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Monday, 21 December 2009

Science & Christianity

Notice that I do not say Science & Religion. Nor do I say Science and Catholicism but that would suit my purpose nearly as well.

Listening to The Infinite Monkey Cage on Radio 4 this afternoon, I was appalled by the dismal quality of the ‘debate’. The Dean of Guildford, I think, was the ‘Christian’. He led the laughter at the unctuousness of his voice ‘the way a dean should sound’, as though an Anglican clergyman had an obligation to live up to the popular stereotype as well as to be utterly bland and vacuous. He was both. He probably likes being called ‘Rev’.

Anyway, The Vacuous Dean volunteered that ‘religious people’ have a tendency to claim that they have the whole truth, than which nothing could be further from the truth if by ‘religious’ he meant Christian. If anything, this is the claim of the atheistic materialists, who declare that Nature is all there is and that Science is the only means of understanding the World. They know that the Darwinian mechanism (random mutation and natural selection) is how earthworms came to be earthworms and nuns came to be nuns (not just women, but nuns).

Darwinism explains, they tell us, ‘Everything’: earthworms, nuns, fascists, emperors, slavery, tenderness, abortion, Mathematics, rape, heroism, sadism, Democracy, atheism, Music. Everything! Everything and its opposite.

I digress. The atheists on the programme would have it that there was a ‘tension’ between Science and Religion, their way of saying that the former negated the latter. Our clergyman, on the other hand, told a little story about some American students at a service in St Paul’s. He had pointed out to them that Darwin was buried beneath their feet – so they could go back to Arkansas and tell the rednecks that at least Anglicans believed in Science and not creationism. I am paraphrasing; but I swear that he mentioned Arkansas.

Why am I being so rough on the Bland Dean? Shouldn’t I have it in for the atheists, rather than for him? Well, I am pretty contemptuous of materialism and I may return to it in a later post. My contempt for materialists is largely due to the fact is that they have swallowed the myth that Science has defeated Christianity. This is an unconsidered myth, for which there is not the merest scintilla of evidence. ‘Not even close,’ as the non-believer David Berlinski has put it.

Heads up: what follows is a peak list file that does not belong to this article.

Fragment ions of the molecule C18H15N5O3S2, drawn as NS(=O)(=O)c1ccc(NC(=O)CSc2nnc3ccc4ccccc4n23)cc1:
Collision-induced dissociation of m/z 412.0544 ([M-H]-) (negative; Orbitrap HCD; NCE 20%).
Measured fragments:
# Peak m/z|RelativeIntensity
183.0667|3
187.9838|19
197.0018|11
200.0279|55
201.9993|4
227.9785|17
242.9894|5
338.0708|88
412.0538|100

My animus against the Unctuous Dean is that he didn’t point out to the unwashed atheists that Science is the Daughter of Christianity, that the Glories of Copernican Astronomy, of Kepler’s planetary Geometry, of Galileo’s observations, of Newton’s magnificent laws and the mindset that underpinned them, were outgrowths of Christianity. The assumptions that gave rise to the Scientific Method were deeply theological. The theology was Judeo-Christian.

Christianity holds that everything emanates from the Mind of God, that humans, made in the image of God, have minds which are fitted for understanding Nature, that the Laws of Nature, products of God’s Mind are, astonishingly accessible to our minds. We Christians expect to be able to make sense of Nature because (as we increasingly discover) Nature makes sublime sense. It is not capricious as an animist would believe. Our minds are capable of getting ever closer to understanding the products of God’s Mind. We wouldn’t have started doing Science if we had not believed that Reason was built into the World’s substance and that Reason is inherent in human thought.

It is anti-scientific to suppose that our ability to detect order in the Universe is the result of random mutations in our brains. Doing science only makes sense if we know what sense is. And we do know; our understanding of things depends upon logic and mathematics being ‘given’ and not random. Coherent thought seems to me impossible if Reason is the product of randomness.

Reason and Faith are absurdly placed in contradiction to each other. We can’t do Science, we can’t think coherently unless we have Faith in the transcendence of Reason.

I can think of no area in which I believe good Science is in opposition to Faith – not one. What we do see is bad Science in opposition to good Science or (more often) honest ignorance in opposition to bad Science, arrogant conjecture or bullying consensus.

I believe that Science is no threat to Christianity and that it never has been. I believe that thoughtful observation of Nature has always been on the side of Faith (see Psalm 19) – more so than ever before. The Big Bang Theory (now, I think, universally accepted) is profoundly theological in its implications. But we still have much to learn about it. What I also believe is that the potential (even the inevitability) of minds existing in Time and Space came into being with the Big Bang, that there are Laws of Nature, which Science may discover, which guide and have guided not only the formation of the galaxies, but the formation of thinking animals with minds and the ability to reason and by Reason and Faith dimly to know the Ultimate Mind.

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